HARTFORD, Ct. (BP) — Students and parents alike were shocked in mid-October when a homosexual-themed play, which included a kiss, was staged for students at Hartford Public High School in Connecticut — and kids weren’t given the option ahead of time not to watch it.
The play, staged by a local community theater group and starring local high school and college students, is a musical set in an alternate universe where everyone is gay, except for a few closet heterosexuals. The songs feature raunchy lyrics and two boys share a kiss onstage — which prompted several students to leave the auditorium.
Hartford Public High School is arranged in a group of four academies — the Nursing Academy, focused on math and other hard sciences students will use in health care fields; the Law and Government Academy, which focuses on social studies; the Academy of Engineering and Green Technology; and the Freshman Academy, geared toward ninth-grade students. Each academy has its own principal.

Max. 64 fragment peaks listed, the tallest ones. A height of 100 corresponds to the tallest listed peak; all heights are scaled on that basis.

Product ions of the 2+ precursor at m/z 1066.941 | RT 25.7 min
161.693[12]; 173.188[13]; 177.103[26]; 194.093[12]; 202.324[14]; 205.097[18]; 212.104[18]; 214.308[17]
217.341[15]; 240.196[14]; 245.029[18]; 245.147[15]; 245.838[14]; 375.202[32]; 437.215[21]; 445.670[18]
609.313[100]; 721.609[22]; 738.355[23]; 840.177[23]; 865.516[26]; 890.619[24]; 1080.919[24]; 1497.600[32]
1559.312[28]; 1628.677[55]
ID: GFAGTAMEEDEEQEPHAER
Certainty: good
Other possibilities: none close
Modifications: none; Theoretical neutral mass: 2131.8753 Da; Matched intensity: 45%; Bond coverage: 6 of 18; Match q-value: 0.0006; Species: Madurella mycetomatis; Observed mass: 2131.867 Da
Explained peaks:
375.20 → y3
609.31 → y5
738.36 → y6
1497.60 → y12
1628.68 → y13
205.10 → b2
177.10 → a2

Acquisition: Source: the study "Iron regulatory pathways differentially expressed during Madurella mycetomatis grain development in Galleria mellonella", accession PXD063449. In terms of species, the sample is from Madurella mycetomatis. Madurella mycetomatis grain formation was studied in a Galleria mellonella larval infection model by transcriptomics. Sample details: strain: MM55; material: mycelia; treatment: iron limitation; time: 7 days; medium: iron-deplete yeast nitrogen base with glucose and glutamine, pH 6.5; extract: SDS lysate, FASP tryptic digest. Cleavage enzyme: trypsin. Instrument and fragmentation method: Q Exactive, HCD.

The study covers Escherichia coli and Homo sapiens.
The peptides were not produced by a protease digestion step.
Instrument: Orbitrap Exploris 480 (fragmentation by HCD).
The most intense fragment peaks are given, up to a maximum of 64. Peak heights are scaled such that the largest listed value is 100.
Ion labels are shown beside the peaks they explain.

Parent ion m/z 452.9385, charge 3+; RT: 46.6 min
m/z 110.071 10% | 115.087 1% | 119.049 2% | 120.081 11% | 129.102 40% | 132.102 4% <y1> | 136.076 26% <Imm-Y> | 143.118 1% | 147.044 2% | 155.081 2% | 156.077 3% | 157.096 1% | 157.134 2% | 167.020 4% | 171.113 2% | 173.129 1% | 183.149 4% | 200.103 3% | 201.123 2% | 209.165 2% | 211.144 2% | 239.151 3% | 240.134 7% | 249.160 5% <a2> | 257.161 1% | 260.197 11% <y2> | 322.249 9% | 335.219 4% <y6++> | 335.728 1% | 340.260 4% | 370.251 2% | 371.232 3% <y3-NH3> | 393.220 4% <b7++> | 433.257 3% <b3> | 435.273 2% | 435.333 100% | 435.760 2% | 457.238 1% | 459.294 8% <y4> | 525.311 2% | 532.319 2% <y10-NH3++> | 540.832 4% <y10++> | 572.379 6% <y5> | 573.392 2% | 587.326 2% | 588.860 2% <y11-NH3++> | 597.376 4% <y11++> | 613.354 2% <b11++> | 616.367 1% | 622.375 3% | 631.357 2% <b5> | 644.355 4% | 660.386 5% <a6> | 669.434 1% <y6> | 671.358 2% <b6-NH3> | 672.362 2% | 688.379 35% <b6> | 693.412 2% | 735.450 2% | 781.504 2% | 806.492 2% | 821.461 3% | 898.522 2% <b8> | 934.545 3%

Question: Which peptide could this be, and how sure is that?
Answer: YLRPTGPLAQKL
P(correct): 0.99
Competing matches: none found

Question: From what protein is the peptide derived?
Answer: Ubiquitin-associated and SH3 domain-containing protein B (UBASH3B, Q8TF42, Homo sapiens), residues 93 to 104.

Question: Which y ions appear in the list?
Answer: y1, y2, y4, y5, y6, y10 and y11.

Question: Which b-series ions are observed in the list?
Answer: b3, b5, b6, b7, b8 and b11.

The play was for students in the nursing and law and government academies, and it was set to be shown to other students, too. Law and Government Academy Principal Adam Johnson told The Hartford Courant he had no regrets.
“This is as important of a topic to discuss as anything in math, anything in social studies,” he said. “I’m completely glad that we did it.”
Nursing Academy Principal David Chambers said he considered sending an opt-out letter home with students, but decided not to because in the health care field, they’ll be exposed to all kinds of people.
Calls to the school seeking comment on whether opt-out letters had been sent home with students in the other two academies went unreturned.
Peter Wolfgang, director of the Family Institute of Connecticut, said he would like the state to require parents to give explicit permission — known as an “opt-in” law — for their children to attend such events.
“In the community in general, we’re hearing outrage over this,” he said. “It shows the need for an opt-in law. Right now, parents do have the right to opt their kids out of things like this when they happen in Connecticut, but they don’t have the right to opt in. That’s how you wind up with situations like this, where kids are at the mercy of an unprincipled principal.”
Karla Dial writes for World News Service, where this story first appeared.